I know, I’m kind of on blog diabetes over-load lately. I got a great reader question, however, and I thought I’d answer it here, as well. Diabetes is a complex disease and with the Western diet we consume, I believe we are ALL at increased risk of developing insulin resistance and type 2 diabetes.
If you’re sick of diabetes, you can skip on down to my garden update. Things were a’growin’ while I was in San Jose! 😀
Heather of Get Healthy with Heather: Could you write about the different types of diabetes and ways to treat them with food and exercise? At my work diabetes is a big problem and we want to start taking steps to reduce it and help improve employee’s health. Thanks!
Prevention RD: Great question, Heather! Type 2 diabetes is the most common form of diabetes and is characterized by insulin resistance. Insulin in the hormone in the body which acts as the carrier for glucose (energy) into the cell for proper metabolic processes. When insulin resistance appears, insulin is no longer working effectively due to the cell’s decreased sensitivity to insulin or a glucose (energy) load, particularly from carbohydrates, that exceeds the capacity of the body’s needs. Muscle cells are more receptive to insulin and for this reason, insulin resistance is more common in overweight and obese individuals.
Type 2 diabetes is attributable to both genetics and lifestyle factors such as overweight and obesity, inactivity, high blood pressure, and poor diet high in total carbohydrates and/or simple carbohydrates (sugars and starches). Screening for diabetes is being performed much earlier in the US because symptoms often times take years to develop. Common symptoms of diabetes (all types) include: excessive thirst, excessive urination, fatigue, weight loss, and fruity-smelling urine.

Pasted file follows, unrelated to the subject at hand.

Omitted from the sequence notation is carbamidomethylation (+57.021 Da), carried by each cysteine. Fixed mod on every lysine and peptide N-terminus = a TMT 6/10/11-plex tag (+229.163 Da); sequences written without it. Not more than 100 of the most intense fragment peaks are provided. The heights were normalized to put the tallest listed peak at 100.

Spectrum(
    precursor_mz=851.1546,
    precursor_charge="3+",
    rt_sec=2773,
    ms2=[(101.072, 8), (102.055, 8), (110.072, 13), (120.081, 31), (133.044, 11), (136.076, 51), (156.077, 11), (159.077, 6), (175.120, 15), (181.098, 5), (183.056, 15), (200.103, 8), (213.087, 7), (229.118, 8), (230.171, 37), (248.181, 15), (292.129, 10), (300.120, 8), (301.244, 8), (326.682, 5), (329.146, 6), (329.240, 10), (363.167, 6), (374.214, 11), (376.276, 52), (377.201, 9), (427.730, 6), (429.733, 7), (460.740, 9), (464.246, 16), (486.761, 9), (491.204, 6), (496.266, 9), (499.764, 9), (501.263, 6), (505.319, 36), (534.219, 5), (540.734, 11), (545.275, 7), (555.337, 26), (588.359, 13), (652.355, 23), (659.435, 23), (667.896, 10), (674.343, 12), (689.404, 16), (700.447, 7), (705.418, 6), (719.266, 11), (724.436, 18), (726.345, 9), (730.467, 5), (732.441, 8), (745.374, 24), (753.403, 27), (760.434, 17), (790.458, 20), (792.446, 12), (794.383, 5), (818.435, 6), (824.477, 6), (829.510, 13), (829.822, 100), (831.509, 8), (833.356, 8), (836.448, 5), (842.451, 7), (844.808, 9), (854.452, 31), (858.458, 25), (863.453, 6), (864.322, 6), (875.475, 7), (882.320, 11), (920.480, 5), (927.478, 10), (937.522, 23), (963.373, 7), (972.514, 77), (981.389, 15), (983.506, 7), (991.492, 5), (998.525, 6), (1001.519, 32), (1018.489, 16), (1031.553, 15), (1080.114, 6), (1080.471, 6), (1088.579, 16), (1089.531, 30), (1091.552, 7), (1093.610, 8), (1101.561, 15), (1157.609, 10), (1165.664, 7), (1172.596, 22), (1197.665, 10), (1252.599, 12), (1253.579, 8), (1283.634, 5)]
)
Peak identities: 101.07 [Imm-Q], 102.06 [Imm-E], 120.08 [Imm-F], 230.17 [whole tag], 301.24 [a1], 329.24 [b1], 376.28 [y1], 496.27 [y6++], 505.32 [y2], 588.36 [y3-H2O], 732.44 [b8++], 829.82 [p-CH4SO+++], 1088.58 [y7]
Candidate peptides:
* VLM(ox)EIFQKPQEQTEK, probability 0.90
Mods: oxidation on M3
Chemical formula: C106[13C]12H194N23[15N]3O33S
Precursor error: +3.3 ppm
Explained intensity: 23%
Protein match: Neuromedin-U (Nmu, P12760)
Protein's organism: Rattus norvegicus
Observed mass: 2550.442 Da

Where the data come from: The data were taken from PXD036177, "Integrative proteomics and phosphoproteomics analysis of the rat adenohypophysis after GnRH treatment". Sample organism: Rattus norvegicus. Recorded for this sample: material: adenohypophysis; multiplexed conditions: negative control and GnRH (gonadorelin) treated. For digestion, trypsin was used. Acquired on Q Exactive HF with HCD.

Type 2 diabetics are twice as likely to develop cardiovascular disease. Uncontrolled diabetes can lead to other complications such as retinopathy leading to blindness, neuropathy (loss of feeling and sensation in the extremities and digits) which can lead to amputations, nephropathy leading to kidney failure and dialysis, and erectile dysfunction. Depression is also common in many diabetics.
Type 1 diabetes is an auto-immune disease which requires insulin therapy due to the pancreas’ inability to produce insulin. Type 1 diabetes is typically diagnosed in the younger years with most type 1’s being diagnosed before their 20th birthday. A strict insulin and diet regimen are required for proper health.
Gestational diabetes is commonly coined a “carbohydrate intolerance” and is first diagnosed during pregnancy. Risk factors for gestational diabetes include: obesity, family history of diabetes, non-Caucasian descent, and older maternal age. Most women resolve their carbohydrate intolerance after giving birth, but they are at increased risk for developing type 2 diabetes in the future. The baby of a gestational diabetic is more likely to become overweight or obese and have impaired glucose tolerance and/or diabetes later in life.
While there are several types of diabetes, they are all treated the same. I am an advocate of eating like a diabetic to avoid diabetes. A diabetic meal regimen focuses on regular meal times and macronutrient balance. Diabetics should be counseled on basic carbohydrate counting techniques and aim to consume a carbohydrate-controlled diet of approximately 45 grams per meal, and a 15-30 gram carbohydrate snack (plus protein) before bed. Ideally, 2-3 ounces of protein (or more) is included at each meal.
General rules of thumb for diabetics and carbohydrates:
- Emphasize complex carbohydrates over simple carbohydrates (complex carbs include fiber)
- Increase fruits, vegetables, and whole grains in the diet
- If lower carbohydrate intake is good, less is not better. The brain needs glucose!